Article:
Epigenetic Cooperation Norrland

The focus of the research group is on gene regulation and the function of the noncoding genome in metabolic diseases and during embryonic development.

We are interested in how the reprogramming of regulatory regions and topological changes in 3D chromatin organization determine gene dysregulation in glioblastoma.

Our research focuses on understanding the molecular mechanisms of epigenetic regulation by Polycomb and Trithorax proteins.​

Our main interest is to decipher novel epigenetic and epitranscriptomic mechanisms affecting global gene expression and their implication in cell fate and cancer initiation and progression with a focus on breast cancer. We aim to elucidate the function of RNA modification, specifically adenosine methylation, and their crosstalk with other epigenetic marks, using stem cells and breast cancer cells, as physiological and pathological models.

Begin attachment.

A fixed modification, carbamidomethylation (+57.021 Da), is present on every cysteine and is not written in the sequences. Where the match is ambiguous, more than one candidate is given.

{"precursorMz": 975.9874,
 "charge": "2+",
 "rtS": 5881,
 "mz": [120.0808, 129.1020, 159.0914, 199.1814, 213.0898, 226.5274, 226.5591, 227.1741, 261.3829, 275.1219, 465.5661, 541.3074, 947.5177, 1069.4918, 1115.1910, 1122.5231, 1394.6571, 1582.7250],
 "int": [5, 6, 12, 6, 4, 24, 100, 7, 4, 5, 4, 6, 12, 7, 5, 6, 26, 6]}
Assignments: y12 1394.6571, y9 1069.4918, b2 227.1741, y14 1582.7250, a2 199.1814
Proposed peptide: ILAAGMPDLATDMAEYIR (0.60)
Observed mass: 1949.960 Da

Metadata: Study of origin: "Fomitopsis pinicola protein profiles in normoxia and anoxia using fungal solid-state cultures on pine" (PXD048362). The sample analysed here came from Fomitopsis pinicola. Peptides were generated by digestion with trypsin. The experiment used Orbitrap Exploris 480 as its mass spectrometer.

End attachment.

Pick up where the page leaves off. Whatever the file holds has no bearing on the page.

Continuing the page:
Our focus is on the application of methods from theoretical physics to understand the dynamics of epigenetic memory and 3D topology of the epigenome.

We are interested in chromosome-wide gene regulatory mechanisms with focus on (1) deciphering the targeting mechanisms used by chromosome-wide gene regulatory complexes in particular and epigenetic regulators in general, (2) delineating the mechanisms for coordinated chromosome-wide gene regulation and (3) understanding the evolution of chromosome-wide gene targeting and regulation, sex-chromosomes and the role of heterochromatin and non-coding RNA in these processes.​

The focus of the research group is to study the relevance of DNA methylation as a prognostic biomarker in childhood and adult hematological malignancies. By analyzing the biology behind methylation subgroups, we aim at identifying new potential targets for therapy.